It’s never easy, packing up one’s things. Especially when she doesn’t really want to. When she’s doing it for the benefit of a relationship she is blind enough to ignore how spectacularly it’s going to fail. But that’s what Roslyn (loosely named after Romeo’s first love) was doing on this particular Friday after quitting her job earlier in the week and deciding to uproot her life in the hope that it would please Gerard, a 38-year-old Frenchman five years her senior.
Roslyn had already invested a lot in this relationship, both emotionally and financially. Foolishly, she went out of her way to appease him–to entice him to stick around–with the purchase of trinkets and trips she hoped would keep him “stimulated,” entertained enough to not want to bolt the way so many often did in the crisis state of twenty-first century monogamy. But it wasn’t working; Gerard still wanted to flee. Back to Toulouse. And Roslyn was all too willing to accommodate this request, as she was fairly burned out on living in Seattle, where it always rained and people were annoyingly into staying active. It also seemed that ever since 50/50 had been filmed there, things were becoming more expensive. So yes, Roslyn wasn’t averse to making a change.
Still, there was an unavoidable sadness to the boxing up of all the possessions she had accumulated over the years, and since Gerard had very few items of his own in their shared apartment, most of the packing was left to Roslyn.
As music is required to perform all mundane tasks, Roslyn had put on a playlist that eventually included some of the songs from one of Metric’s lesser appreciated albums, Synthetica. As far as objectivity was concerned, Metric had fallen out of fashion the moment they became popular, after “Help, I’m Alive.” Nonetheless, Roslyn had always found solace in their music, and even once shlepped to L.A. to see them at the Hollywood Palladium when a friend offered her a free ticket. From the instant she first heard its moody intro, her favorite song on Synthetica was “Dreams So Real.”
As Emily Haines’ lamenting voice opened with “Seems like nothing I said ever meant anything,” Gerard sauntered into the room with a glass of wine in hand. He had worked from home for the entire four years they had lived together, so it wasn’t uncommon for him to take the Frenchman’s approach to lunch by pouring himself a glass of Bordeaux around this time. As he sipped from his glass and watched Roslyn melancholically rip up some of her personal papers–cards, receipts, random journal entries–the chorus, “I’ll shut up and carry on/A scream becomes a yawn,” exploded through the speakers.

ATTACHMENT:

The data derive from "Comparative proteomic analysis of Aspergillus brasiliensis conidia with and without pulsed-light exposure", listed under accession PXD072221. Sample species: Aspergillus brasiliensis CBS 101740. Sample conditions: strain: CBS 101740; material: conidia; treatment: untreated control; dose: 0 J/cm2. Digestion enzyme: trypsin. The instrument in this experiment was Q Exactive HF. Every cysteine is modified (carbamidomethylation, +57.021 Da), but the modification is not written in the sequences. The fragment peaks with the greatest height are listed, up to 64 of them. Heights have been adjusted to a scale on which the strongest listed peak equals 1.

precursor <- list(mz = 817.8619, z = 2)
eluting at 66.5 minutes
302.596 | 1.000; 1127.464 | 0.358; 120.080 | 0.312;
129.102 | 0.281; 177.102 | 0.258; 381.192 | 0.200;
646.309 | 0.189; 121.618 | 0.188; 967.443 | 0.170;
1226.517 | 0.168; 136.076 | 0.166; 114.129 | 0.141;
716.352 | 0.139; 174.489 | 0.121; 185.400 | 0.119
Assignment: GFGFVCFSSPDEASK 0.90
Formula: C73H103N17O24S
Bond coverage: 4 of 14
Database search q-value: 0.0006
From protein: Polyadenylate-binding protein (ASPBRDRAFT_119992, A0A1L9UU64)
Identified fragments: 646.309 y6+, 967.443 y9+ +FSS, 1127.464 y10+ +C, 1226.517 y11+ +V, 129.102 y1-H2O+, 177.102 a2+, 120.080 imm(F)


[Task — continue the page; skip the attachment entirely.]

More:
He laughed, “This is so you.”
Of course, whenever someone says “this is so you,” it’s never really intended as a compliment, so much as a judgment.
“Why do you say that?”
He chortled. “Don’t act so un self-aware. You have this tendency to stifle everything. Shove it down when it’s clearly bursting out of you at the seams.”
Gerard set his glass down on the table and smiled at Roslyn’s overt offense. He rubbed her shoulder with more than a tinge of condescension. “Come on, I don’t mean it in a bad way.”
She backed away from him and continued ripping her papers with increased fervor. “I don’t think it can be taken as ‘in a good way.’ You obviously think I’m the sort of person who just accepts whatever shit gets shoveled onto them.”
He sighed. “You’re being hyper-sensitive, as usual.”
“And you’re being hyper-insensitive, as usual.”
Shaking his head in disapproval, Gerard offered, “Do you need help?”
“Don’t you think it’s a waste of time to tear up all those papers? Why don’t you just toss ’em?”
“Because my mother instilled the fear of identity theft within me from an early age.”
“Jesus. You’re insane.” And with that he walked off, retreating to another room so as to stay away from her.
She wanted to scream, naturally. For the impossibility of their compatibility. For all the ways in which she had tried. For all the chips she had placed on this betting table called love. But Haines is right: a scream does become a yawn.
As Roslyn finished disposing of the remainder of her paperwork, the song concluded with, “Faster than you think, time staggers on.”